Talking About Money Article Club: The Effect of Language on Economic Behavior by M. Keith Chen

Talking About Money Article Club: The Effect of Language on Economic Behavior by M. Keith Chen

Considering the language you grew up speaking, you may or may not be predisposed to save (really!).


I was conducting a professional development training in Cleveland and I mentioned this fascinating study to my participants.  I had been referencing this study for quite some time, yet I couldn’t remember the name of the study (or author, for that matter) so I casually mused that maybe I would discuss this study in more detail on a future blog post.  “You should totally do that!” one of my trainees quipped.

Thanks for the encouragement.  This post is for you.

Geeking Out on Economics Research…on Linguistics

The Effect of Language on Economic Behavior: Evidence from Savings Rates, Health Behaviors, and Retirement Assets by M. Keith Chen of the Cowles Foundation for Research in Economics at Yale  University, while published in 2011, has made its way through the personal finance world as of late, and I for one was intrigued by its findings.

The hypothesis for this research was that by speaking “in a distinct way about future events leads speakers to take fewer future-oriented actions,” or put in another way:  Does the language that you speak influence how you perceive the value of present-day versus future life events?  Chen reviewed the linguistic concept of Future-Time Reference (FTR), which studies how speakers of a certain language mark the timing of events, from the past to the present to the future.  Speakers of English have a strong FTR, meaning that us English speakers are required by our language to mark time.  “It cold tomorrow” is not a proper English sentence, while “it is going to be cold tomorrow” is.  See the difference?

In contrast, speakers of weak FTR languages (like German or Mandarin, for example) are not required to include the function of time in their sentences.  Take the sentence, “I go listen seminar.” This is a completely reasonable sentence in Mandarin, and does not require the speaker to indicate when said seminar took place.  It is this comparison of strong versus weak FTR that Chen investigated and applied to savings behavior.

”I Saved Yesterday” vs. “I Save Today” vs. “I Am Going to Save Tomorrow”

The results of his research were quite interesting to me.  At both a household and a national level he found that a nation’s FTR did have a predictive value with regards to savings behavior.  Namely, weak-FTR speakers were 31% more likely to have saved in any given year, and to have accumulated 39% more wealth by retirement.  This was true even of countries that were comprised of both strong and weak FTR languages (Switzerland, Singapore, and Nigeria to name a few).  In these countries, with similar cultures and social policies, the weak FTR speakers saved disproportionately more than the strong FTR speakers. Wild, huh?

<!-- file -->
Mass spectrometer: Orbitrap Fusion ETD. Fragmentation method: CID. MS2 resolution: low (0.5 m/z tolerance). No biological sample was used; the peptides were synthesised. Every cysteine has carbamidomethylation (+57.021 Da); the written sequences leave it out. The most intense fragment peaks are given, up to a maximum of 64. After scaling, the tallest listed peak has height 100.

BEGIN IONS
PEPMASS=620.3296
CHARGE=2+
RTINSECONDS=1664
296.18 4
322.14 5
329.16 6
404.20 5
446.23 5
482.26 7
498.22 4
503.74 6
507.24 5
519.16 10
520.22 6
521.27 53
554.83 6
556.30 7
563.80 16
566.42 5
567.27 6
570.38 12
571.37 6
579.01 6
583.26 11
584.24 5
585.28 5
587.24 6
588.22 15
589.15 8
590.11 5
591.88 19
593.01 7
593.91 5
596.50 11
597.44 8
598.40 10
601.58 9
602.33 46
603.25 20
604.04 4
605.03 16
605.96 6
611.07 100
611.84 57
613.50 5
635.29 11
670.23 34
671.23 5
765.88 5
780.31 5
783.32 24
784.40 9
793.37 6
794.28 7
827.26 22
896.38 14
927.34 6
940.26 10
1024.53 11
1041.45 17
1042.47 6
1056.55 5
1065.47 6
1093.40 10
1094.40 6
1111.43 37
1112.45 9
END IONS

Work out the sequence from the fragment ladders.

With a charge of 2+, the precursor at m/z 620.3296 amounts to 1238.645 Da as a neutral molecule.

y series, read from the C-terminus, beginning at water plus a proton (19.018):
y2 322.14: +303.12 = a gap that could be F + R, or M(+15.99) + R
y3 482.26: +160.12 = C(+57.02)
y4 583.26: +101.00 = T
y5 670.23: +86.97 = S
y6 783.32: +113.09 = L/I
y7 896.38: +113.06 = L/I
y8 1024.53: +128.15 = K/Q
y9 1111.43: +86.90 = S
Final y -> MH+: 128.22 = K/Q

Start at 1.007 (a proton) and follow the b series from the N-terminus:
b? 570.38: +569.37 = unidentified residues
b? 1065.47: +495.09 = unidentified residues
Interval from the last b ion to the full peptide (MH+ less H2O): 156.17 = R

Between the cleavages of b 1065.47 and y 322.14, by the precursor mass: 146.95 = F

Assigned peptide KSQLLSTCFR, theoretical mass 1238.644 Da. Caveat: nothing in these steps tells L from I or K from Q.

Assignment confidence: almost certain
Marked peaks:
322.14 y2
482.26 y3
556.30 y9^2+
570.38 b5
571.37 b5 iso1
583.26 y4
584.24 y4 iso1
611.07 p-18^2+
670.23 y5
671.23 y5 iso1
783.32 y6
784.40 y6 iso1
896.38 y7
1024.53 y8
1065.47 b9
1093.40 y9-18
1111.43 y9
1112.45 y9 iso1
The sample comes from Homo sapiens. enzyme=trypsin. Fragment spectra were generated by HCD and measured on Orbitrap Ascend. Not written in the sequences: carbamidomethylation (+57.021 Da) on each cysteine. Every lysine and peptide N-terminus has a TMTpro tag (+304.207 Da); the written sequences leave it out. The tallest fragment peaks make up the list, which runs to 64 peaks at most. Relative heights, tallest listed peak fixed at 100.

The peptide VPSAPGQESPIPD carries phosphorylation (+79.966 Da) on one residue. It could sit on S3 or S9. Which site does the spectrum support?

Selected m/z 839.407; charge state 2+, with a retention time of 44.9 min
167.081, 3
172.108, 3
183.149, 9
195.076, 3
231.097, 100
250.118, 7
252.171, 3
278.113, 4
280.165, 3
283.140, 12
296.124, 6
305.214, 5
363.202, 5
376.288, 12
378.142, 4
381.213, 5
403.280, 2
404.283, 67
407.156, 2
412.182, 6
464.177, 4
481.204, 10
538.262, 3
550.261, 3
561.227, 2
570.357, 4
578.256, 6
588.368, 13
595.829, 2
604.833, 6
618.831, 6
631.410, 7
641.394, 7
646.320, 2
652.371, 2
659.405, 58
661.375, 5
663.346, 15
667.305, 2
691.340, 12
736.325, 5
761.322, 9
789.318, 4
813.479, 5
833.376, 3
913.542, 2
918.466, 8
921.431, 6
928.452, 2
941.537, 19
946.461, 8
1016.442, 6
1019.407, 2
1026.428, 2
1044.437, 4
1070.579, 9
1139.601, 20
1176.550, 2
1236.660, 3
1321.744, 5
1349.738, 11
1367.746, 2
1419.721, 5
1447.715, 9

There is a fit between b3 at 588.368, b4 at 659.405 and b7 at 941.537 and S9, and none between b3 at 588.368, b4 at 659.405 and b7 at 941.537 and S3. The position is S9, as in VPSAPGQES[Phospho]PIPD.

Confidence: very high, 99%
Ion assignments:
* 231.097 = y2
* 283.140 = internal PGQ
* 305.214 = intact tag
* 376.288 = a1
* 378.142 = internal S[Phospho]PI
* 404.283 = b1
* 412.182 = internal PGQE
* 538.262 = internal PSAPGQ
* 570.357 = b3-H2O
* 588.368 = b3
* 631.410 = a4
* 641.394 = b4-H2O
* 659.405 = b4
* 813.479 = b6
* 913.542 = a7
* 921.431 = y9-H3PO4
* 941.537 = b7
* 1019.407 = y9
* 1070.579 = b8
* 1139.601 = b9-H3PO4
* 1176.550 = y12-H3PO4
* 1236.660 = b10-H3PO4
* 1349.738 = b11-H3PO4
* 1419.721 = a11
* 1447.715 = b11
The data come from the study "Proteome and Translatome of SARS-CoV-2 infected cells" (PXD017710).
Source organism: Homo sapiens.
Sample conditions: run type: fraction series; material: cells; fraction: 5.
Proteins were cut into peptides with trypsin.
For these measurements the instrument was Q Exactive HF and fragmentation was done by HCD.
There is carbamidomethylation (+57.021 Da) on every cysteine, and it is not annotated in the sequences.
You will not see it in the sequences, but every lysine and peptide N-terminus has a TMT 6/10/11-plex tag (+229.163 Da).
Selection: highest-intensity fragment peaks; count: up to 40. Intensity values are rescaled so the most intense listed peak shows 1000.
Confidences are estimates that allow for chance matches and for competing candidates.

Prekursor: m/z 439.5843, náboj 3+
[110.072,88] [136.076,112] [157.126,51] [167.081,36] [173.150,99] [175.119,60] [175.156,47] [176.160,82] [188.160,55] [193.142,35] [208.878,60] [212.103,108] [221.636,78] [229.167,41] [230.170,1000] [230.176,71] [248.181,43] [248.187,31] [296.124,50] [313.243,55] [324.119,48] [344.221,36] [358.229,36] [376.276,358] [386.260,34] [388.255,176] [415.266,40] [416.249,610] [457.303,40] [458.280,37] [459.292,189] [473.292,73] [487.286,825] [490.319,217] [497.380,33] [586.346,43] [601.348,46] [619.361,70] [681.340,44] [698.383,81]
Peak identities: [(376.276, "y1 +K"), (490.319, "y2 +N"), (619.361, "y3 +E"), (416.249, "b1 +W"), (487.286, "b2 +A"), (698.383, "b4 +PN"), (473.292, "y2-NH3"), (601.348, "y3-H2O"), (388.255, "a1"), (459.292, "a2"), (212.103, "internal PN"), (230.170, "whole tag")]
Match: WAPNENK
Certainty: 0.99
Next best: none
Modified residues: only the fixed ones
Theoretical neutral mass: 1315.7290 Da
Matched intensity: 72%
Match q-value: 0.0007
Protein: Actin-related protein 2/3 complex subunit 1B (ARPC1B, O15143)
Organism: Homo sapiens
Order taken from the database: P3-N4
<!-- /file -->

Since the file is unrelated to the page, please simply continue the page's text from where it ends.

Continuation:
Chen concludes this study by stating that while his results do in fact support his hypothesis, he is willing to consider that there could be a possibility that language is not causing, but rather reflecting, deeper differences that drive savings behavior.  (Ah, that good ol’ chicken-and-egg theory rounds out the research.)

Now that we know this is proven in at least one round of research (and coming out of Yale, no less), English speakers – because they are English speakers with a weak Future-Time Reference – discount the future because their language represents the future as wholly distinct from the present.  Today is today and tomorrow is tomorrow, and never the twain shall meet.  In contrast, Germans with a weak Future-Time Reference conflate today and tomorrow and treat the two more or less the same.

Applying This Research to Social Policy

What does this mean when we talk about encouraging people to save?  While I do find this research fascinating, this is where I get stuck.  Do we try to get Americans to consider their 74 year-old self as the exact same as their 44 year-old self, while in fact we understand that their life and financial circumstances to be distinct from one another?  And if we did, how would we do that?  I’ve seen those services offering to show you photoshopped images of yourself at an older age, presumably to inspire you to take on a better (and more expensive) skin care regime.  Would we do this to all the 25 year-olds in America and say, “This is your 85 year-old self.  Don’t you want to save for their retirement?”  I just don’t know.

Or maybe this is the responsibility for the federal government (who are also English speakers, I might add)?  Should Social Security be revamped so that it does more than help elders subsist around the poverty line?  Should it serve as a de facto pension for all American workers, especially since pensions from private industry are going the way of the dinosaurs?  In essence, should American workers not have to bear the brunt of saving for their own retirements, because as weak Future-Time Reference speakers it is not in their linguistic nature to do so?  I don’t know about this either.

I would love to hear your thoughts, both about this research and about the social policy implications of it.  And while you are at, please spread the love on the social media platform of your choice.  <3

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